It was no secret that I was gay. Sleeping with a woman was the last thing I expected of myself. I had been invited to a party Theodora was throwing at her house in Berkeley. It was the first time we had met. For some reason I stayed after everyone had left. I had been drinking vodka during the party. She opened a bottle of very good Barolo, which we finished off. Then she lit a joint and we smoked that on her deck, the lights below glistening in the crisp October night. No question at all that I was dazzled by her platinum blond hair and heavy eyeliner and outré black dress, a look that conjured for me some Weimar-esque version of Marilyn Monroe—at once a parody and homage. She was equally eloquent and foul-mouthed and the combination was funny and riveting and recognizable, as if she were someone from the old country, which, to me, was New York. Maybe it was the novelty of the situation, but I just gave into it and let her seduce me. When at first I hesitated, she said, “Now, Roman, you moved from New York to San Francisco. Transitions do not seem like much of a stumbling block for you.” At that she walked up to me, slipped her arms around my neck, pressed her small body against mine, and all of a sudden I got very hard. We had passionate heterosexual sex. It was new to me. It was great. But, quelle surprise!
Now she entered my thoughts with a sense memory of the dense, bourbon-and-roses fragrance of her perfume. What had transpired between us loomed larger and more ambiguous over the past week. How I hoped she would be here tonight.
I stepped off the elevator into the gallery, and my brain effervesced. My pictures were hanging in the stark white gallery, 16 wall-sized light-box portraits, the colors radiating exactly as I had hoped. From contact sheets to work prints to final prints to these laboriously produced objects: The light boxes had to be engineered and the frames had to be built and the prints had to be mounted in the frames. Now they hung on the walls as if none of those stages had ever occurred, as if they all just came that way—seamless. I was vibrating.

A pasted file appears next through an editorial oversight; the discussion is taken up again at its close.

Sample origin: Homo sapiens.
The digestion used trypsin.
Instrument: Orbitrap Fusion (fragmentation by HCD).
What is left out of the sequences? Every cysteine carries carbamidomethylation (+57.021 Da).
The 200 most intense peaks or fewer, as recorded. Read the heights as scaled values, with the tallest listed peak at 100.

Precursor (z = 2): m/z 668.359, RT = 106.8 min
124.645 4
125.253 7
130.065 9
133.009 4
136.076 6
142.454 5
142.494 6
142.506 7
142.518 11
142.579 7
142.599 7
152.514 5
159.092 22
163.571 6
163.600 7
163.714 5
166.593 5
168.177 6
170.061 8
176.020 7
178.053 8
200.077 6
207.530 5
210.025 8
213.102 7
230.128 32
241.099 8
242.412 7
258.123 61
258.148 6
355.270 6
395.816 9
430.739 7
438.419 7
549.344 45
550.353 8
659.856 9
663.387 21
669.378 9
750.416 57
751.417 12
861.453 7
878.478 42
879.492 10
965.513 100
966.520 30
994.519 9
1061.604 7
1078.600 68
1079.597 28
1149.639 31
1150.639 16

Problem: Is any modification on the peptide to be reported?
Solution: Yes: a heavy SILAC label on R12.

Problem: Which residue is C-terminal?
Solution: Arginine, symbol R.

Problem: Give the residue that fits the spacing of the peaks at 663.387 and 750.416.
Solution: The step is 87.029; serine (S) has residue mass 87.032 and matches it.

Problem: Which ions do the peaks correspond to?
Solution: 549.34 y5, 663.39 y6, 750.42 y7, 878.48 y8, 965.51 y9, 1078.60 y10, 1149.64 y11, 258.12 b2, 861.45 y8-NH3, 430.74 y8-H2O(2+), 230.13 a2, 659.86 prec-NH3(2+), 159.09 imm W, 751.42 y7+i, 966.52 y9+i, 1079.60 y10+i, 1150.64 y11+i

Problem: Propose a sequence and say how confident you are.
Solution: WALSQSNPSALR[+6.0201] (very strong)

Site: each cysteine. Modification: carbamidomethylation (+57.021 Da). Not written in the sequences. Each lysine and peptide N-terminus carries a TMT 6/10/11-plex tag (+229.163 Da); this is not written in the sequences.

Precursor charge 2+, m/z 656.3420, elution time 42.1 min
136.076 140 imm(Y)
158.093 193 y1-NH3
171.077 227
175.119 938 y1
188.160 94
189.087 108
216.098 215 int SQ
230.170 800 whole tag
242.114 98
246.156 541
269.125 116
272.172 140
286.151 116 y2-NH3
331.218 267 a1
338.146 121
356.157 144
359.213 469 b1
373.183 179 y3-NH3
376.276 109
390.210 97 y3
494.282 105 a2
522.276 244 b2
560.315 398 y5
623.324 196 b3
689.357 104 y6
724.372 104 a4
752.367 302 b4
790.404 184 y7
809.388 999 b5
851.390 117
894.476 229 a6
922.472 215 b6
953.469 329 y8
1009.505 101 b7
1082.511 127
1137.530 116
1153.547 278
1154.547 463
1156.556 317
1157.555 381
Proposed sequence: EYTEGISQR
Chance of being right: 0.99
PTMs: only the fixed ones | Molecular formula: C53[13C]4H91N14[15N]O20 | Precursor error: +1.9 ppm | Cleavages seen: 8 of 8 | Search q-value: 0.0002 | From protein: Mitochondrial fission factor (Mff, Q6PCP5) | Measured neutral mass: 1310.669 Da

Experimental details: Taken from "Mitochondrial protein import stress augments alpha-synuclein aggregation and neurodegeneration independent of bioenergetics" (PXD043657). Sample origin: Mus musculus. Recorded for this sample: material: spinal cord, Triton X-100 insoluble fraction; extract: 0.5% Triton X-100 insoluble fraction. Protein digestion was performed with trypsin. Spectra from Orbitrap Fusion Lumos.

I walked up to the first picture, the portrait of my father. He looked as if, at any moment, he might stand up and walk out of the frame. He resembled in some ways every television father of the 1950s—Jim Anderson, Ward Cleaver, Alex Stone, stiffened by age, not undignified, sitting on a quilted bedspread, gazing out of the picture in a dark tailored suit. I was convinced that watching television as a child had been an evolutionary grooming for the cartoon reality of the adult world. Watching Lucy and Ricky and George and Gracie had given me so many cues about the way adults lived and looked and behaved, and, over time, my memories of my parents often got scrambled with those of their television equivalents. Was it Lucy who left the potholders in the oven to burn, or my mother? My father—rational, even-tempered, vaguely aloof and often bemused—reminded me of Ozzie Nelson. Ozzie and Harriett, who set the stage for the First Family of the 1980s. Ozzie and Harriett Reagan.